Like sleepwalkers approaching a precipice, the hardliners in the Saudi royal family, and Westerners concerned to protect them, head inexorably toward disaster. Amazingly, the cloak of fake mystery that surrounds the kingdom, as dark and impenetrable as the garments forced on its female subjects, prevents most commentators from perceiving that the trail the oil sheikhs and their sycophants are following is very old. It was trodden before them by the monarchs of France and the tsars of Russia, and by many other doomed tyrants.
Nevertheless, step-by-step, the U.S.-Saudi alliance, essential to the survival of the regime, is cracking. Several new elements of the crisis have emerged. The U.S. Treasury has sent a team of investigators to Saudi Arabia to track down prominent individuals allegedly associated with the funding of extremism. One such person, financier Khalid bin Mahfouz, has been informed that the Saudi American Bank has closed his account, and returned his money to him by check. (Bin Mahfouz not long ago threatened to sue me for statements I made about him in my book, The Two Faces of Islam, but backed off when faced with a stiff retort.) Last Friday, Deputy Secretary of State Richard Armitage told al-Jazeera that terrorists bent on mass murder in Iraq, targeting Coalition troops, foreign humanitarian-aid workers, and their Iraqi supporters, were crossing the long northern frontier of Saudi Arabia. “These fighters… are not being stopped at the borders, and this is something that causes us a great deal of concern,” Armitage averred.
Armitage added the usual ameliorative language about Saudi efforts “to bring extremism under control,” even as these new tears appeared in the veil. In reality, unblinkered watchers of the kingdom, and Saudi dissidents, have pointed out for months that thousands upon thousands of Wahhabi imams, who are state employees, have continuously preached and incited young Saudi males to go north for their version of jihad, before, during, and after the Coalition intervention, in sermon after sermon every Friday. The same few observers noted that the terrorist bandits who call themselves Ansar al-Islam, and who organize suicide terror in Iraq, are promoted and adulated in the Saudi media, and that Saudi-Wahhabi penetration of Iraqi Kurdistan had long been supported by the Saddam regime. Saudi-Wahhabi “relief agencies” — the same charged with supporting terrorism by their activities in Central Asia, Bosnia-Herzegovina, the Caucasus, and even on American soil — have been allowed to set up shop in postwar Iraq, with millions of dollars at their disposal.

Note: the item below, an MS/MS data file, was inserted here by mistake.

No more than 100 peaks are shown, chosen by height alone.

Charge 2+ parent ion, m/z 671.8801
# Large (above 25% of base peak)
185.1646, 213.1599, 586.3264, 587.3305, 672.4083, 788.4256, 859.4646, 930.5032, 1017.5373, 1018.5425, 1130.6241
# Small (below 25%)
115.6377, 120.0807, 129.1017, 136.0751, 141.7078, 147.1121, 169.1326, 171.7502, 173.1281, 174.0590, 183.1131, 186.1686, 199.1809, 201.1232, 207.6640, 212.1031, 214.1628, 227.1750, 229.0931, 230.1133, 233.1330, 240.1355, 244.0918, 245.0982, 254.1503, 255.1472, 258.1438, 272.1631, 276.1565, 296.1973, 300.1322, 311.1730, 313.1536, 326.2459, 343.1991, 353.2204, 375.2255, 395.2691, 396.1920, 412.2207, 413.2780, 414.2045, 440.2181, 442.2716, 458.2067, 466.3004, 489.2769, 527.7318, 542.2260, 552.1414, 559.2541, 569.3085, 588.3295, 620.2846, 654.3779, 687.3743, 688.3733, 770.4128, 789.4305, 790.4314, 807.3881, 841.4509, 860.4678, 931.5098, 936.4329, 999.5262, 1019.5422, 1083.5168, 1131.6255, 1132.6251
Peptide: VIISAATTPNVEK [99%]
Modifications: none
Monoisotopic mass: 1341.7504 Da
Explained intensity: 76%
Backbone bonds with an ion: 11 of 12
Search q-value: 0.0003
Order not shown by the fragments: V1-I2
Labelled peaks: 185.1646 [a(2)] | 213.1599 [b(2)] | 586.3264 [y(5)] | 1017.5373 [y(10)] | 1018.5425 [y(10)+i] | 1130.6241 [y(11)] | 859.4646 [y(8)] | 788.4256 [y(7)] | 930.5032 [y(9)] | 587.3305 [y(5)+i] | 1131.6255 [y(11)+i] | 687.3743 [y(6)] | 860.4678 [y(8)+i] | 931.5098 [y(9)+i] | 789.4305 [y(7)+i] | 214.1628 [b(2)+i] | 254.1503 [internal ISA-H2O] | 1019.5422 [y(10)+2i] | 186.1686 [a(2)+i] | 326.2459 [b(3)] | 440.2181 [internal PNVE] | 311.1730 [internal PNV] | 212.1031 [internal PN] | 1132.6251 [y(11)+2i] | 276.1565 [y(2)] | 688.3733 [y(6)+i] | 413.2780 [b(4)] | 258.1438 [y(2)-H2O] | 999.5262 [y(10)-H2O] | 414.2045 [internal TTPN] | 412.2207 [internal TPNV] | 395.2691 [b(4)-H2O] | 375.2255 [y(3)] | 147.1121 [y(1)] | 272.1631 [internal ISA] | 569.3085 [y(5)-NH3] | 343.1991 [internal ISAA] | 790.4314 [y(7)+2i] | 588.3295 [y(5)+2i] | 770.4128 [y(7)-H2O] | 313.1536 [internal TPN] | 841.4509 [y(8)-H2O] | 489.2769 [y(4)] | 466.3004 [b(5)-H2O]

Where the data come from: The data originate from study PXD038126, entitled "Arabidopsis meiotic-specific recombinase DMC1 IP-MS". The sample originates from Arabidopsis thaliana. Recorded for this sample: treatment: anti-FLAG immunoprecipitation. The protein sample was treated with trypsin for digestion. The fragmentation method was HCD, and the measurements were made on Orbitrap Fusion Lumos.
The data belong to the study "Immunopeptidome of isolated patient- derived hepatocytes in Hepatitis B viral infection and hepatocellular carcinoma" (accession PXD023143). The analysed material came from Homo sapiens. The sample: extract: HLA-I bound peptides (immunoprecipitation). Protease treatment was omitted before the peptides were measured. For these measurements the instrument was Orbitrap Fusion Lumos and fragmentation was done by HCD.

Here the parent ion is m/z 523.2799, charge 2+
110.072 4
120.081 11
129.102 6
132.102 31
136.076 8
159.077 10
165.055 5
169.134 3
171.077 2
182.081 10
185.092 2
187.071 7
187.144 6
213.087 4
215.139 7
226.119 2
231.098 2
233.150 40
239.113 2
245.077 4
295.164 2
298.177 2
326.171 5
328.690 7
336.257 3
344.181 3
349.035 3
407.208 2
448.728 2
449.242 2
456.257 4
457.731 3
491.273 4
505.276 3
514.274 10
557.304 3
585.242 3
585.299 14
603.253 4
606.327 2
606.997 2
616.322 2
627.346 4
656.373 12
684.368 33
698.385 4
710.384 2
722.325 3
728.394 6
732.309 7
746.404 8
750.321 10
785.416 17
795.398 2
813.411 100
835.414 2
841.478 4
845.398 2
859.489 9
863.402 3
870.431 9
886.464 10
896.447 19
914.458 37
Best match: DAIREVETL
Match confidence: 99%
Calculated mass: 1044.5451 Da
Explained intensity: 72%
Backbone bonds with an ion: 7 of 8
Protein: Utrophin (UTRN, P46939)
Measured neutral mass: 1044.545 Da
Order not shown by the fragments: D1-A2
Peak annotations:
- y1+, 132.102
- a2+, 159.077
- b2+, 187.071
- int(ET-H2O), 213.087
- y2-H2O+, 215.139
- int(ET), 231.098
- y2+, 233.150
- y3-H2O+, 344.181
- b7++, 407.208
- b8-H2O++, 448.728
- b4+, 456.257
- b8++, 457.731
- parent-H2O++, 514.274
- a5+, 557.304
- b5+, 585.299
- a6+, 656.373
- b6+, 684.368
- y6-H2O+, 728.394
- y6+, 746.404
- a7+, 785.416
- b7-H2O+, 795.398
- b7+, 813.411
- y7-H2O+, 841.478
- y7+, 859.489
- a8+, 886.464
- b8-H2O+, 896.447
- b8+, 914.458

Some American and foreign doomsayers use the Iraqi confusion to argue that the country’s liberation gave al-Qaeda a new lease on life. However, it should be obvious that al-Qaeda cannot be defeated globally until the U.S. takes adequate measures to gain full disclosure and cooperation from the Saudis, rather than honeyed words such as are purveyed by the effete Adel al-Jubeir, the Sheikh of Spin, who does the cobra dance on American T.V. As U.S. domestic pressure for a real ultimatum to the Saudis increases, the veil continues to fall apart.
The most remarkable paradigm for understanding the slow Saudi collapse comes to us from Russian history. The czars were profoundly undermined by their patronage of a madman, Rasputin, whose bizarreries expressed, like nothing else, the primitive mental horizon of the rulers. Osama bin Laden may not provide massages for the women in King Fahd’s palace, but otherwise he may well be designated the Saudi Rasputin. The Russian monarchy was further compromised by its commitment to an irreversible military disaster in the First World War, from which it could not extricate itself. Similarly, the Wahhabi order cannot separate itself from the carnage now being inflicted by terrorists in Iraq.
The majority of Iraqis — the Shia majority of 65 percent and the Kurds — see the Wahhabi warriors who have appeared in their midst, cruel and implacable, not as liberators or resistance heroes, but as enemies. Do we need to send more Americans to Iraq? I think not. Backing permanent Kurdish and Shia militias to police their own country would solve a lot of problems. Simply closing the Saudi border would make an even bigger difference.